A model for pattern perception with musical applications part I: Pitch structures as order-preserving maps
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The initial five papers of this series on pattern perception treat first, the perception of pitch in musical contexts and then, the perception of timbre and speech. Each sound is considered to be embedded in a “context” consisting of those sounds which surround it or coincide with it. The apprehension of a musical pattern depends upon the perceptibility of certain relations between, and properties of, its parts (e.g. “motifA is similar to motifB“ or “G is the tonic”). It is hypothesized that, because of the limitations of short term memory, the perception of specific relations and properties requires that certain “mental reference frames” be extracted from the various contexts. However, a reference frame which supports the perception of any specified relation may be extracted from only very few of all possible contexts. The choices of musical materials in both Western and non-Western music are shown to avoid precisely such difficulties. When they are not avoided, distortions of perception are predicted and methods for experimental verification are suggested. This theory is then applied to suggest new materials for the composition of both “microtonal” and “tonecolor” music. This is done in a manner which exposes the correspondence between each choice of musical materials and those musical properties and relations whose perception is (or is not) thereby supported.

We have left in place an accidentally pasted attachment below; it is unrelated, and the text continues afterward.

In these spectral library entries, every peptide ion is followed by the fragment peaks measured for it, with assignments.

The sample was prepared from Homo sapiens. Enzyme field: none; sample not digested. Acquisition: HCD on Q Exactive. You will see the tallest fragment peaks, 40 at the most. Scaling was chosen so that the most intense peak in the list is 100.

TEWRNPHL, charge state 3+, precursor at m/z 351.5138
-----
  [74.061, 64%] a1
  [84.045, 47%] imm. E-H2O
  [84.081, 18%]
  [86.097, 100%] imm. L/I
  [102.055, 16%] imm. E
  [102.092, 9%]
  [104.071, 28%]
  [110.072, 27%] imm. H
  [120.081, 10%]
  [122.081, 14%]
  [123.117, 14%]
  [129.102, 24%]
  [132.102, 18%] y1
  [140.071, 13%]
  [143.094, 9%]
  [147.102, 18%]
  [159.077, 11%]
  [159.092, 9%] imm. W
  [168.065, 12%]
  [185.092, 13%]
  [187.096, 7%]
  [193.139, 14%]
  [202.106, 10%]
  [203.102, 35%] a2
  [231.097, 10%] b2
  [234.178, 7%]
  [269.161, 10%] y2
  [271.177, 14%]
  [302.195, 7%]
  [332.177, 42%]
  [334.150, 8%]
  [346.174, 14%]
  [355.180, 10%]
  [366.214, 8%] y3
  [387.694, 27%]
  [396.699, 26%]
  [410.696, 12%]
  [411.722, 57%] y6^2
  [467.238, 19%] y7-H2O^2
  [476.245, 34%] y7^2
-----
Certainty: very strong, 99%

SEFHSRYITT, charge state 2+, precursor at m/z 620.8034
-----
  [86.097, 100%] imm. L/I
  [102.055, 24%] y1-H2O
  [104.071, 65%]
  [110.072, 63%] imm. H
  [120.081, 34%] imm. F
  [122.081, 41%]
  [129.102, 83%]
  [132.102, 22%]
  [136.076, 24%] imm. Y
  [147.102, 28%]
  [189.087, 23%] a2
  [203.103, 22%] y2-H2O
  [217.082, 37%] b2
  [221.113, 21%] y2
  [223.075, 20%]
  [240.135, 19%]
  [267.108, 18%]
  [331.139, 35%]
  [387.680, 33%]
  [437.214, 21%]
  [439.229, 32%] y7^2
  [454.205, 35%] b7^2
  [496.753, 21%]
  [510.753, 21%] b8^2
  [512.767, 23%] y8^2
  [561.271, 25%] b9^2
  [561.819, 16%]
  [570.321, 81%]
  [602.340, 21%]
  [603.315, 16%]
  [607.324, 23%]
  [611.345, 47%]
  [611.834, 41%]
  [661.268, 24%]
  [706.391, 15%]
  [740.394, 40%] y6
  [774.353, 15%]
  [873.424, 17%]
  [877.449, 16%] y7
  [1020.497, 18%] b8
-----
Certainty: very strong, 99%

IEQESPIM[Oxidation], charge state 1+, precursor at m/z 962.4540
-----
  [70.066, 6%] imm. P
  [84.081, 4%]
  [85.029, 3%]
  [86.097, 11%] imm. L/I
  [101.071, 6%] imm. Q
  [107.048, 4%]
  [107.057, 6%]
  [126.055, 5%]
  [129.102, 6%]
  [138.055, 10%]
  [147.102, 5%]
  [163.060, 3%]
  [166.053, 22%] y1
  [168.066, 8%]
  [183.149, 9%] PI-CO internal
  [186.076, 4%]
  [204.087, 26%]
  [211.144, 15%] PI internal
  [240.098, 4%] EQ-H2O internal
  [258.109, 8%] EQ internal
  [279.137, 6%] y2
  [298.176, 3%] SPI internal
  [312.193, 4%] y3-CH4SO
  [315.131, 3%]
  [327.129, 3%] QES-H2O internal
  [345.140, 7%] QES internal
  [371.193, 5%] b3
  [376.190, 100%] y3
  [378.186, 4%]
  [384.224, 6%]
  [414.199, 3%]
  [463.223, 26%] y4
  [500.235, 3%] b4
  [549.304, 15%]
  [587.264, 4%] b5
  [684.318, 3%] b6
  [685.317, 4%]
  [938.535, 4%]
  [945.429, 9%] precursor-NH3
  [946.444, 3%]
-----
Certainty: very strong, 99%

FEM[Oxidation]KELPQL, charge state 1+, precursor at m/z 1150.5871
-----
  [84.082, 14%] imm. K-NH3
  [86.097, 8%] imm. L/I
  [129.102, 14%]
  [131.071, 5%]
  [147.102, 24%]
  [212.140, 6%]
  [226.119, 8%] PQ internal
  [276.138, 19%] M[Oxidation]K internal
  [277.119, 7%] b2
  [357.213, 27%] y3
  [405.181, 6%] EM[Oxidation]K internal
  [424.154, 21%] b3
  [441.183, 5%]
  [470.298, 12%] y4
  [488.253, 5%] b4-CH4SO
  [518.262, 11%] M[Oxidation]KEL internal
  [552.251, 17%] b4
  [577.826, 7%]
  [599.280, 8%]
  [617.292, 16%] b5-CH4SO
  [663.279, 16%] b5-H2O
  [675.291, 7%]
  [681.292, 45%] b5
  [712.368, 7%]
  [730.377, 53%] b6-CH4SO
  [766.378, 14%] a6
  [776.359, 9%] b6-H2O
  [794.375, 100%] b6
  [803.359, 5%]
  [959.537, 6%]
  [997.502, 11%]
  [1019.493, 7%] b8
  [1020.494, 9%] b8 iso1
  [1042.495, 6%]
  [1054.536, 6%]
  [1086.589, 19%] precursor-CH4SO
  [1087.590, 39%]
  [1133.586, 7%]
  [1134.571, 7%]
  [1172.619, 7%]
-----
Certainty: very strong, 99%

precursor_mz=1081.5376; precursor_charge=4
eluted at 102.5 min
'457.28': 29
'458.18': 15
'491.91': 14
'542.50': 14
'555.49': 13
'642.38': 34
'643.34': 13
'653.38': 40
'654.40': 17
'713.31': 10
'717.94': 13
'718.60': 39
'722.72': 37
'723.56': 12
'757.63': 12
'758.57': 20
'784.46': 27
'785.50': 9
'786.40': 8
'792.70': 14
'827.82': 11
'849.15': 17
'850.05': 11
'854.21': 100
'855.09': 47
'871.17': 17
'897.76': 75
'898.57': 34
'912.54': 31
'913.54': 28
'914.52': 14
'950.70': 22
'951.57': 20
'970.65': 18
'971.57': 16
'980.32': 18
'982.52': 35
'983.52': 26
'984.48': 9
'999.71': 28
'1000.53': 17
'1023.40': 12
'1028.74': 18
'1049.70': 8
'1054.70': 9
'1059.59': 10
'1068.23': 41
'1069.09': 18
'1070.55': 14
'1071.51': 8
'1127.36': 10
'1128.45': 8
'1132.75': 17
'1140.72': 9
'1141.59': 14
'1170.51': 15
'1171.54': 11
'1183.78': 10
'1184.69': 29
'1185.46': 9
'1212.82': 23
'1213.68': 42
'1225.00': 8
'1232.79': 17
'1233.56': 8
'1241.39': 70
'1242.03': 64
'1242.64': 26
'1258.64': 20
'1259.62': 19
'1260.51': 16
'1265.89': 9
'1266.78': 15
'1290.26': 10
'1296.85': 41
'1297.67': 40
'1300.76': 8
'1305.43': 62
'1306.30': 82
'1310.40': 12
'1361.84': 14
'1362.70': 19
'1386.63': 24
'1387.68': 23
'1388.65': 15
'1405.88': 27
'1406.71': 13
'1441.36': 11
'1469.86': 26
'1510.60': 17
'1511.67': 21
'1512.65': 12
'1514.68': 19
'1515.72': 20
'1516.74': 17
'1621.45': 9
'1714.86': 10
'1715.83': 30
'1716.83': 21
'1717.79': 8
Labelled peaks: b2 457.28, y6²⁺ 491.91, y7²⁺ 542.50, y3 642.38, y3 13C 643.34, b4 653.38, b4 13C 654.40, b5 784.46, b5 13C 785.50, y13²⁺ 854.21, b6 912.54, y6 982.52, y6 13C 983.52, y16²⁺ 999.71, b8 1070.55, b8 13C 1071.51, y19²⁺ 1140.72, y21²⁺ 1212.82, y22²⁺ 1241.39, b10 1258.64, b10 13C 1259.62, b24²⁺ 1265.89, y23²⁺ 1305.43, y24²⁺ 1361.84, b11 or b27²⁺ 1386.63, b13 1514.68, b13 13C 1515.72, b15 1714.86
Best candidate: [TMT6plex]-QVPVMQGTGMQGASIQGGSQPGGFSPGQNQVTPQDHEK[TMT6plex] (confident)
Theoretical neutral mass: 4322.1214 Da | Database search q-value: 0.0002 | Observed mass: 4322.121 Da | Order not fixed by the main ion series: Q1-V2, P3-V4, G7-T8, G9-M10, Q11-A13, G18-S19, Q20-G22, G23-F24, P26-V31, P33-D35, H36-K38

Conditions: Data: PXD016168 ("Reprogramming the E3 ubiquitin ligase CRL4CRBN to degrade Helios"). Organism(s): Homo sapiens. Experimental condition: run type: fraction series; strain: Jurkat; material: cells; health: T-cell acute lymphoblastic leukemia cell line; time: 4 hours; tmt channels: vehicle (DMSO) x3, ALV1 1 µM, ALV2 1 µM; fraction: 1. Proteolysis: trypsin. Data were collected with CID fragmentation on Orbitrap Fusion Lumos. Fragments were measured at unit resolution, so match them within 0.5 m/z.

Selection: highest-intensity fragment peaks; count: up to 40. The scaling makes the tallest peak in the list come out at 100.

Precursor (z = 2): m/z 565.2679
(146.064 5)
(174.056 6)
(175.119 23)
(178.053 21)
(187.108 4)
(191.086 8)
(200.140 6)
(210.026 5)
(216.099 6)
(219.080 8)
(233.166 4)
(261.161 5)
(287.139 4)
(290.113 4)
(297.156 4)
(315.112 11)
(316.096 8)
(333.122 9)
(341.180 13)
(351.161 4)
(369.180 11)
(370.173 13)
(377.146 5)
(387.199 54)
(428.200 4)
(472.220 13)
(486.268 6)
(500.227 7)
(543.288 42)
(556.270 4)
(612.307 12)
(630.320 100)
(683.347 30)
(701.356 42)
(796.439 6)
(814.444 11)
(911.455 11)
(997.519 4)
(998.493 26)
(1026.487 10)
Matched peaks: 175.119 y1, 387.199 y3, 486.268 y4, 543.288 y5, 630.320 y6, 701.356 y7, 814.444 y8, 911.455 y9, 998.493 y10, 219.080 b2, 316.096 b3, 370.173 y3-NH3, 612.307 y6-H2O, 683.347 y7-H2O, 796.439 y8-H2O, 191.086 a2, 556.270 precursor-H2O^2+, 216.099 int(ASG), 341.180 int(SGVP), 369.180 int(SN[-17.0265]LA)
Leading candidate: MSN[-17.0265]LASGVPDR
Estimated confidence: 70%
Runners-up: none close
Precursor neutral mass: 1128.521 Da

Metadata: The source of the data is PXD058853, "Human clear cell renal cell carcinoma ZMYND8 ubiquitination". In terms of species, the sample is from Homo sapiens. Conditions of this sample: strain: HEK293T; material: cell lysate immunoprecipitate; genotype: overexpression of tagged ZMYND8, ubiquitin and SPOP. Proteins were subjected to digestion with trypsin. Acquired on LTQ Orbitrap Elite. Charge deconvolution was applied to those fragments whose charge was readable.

This first paper discusses the relation between the ability to perceive relative sizes of musical intervals and the choice of reference frame from a given musical context.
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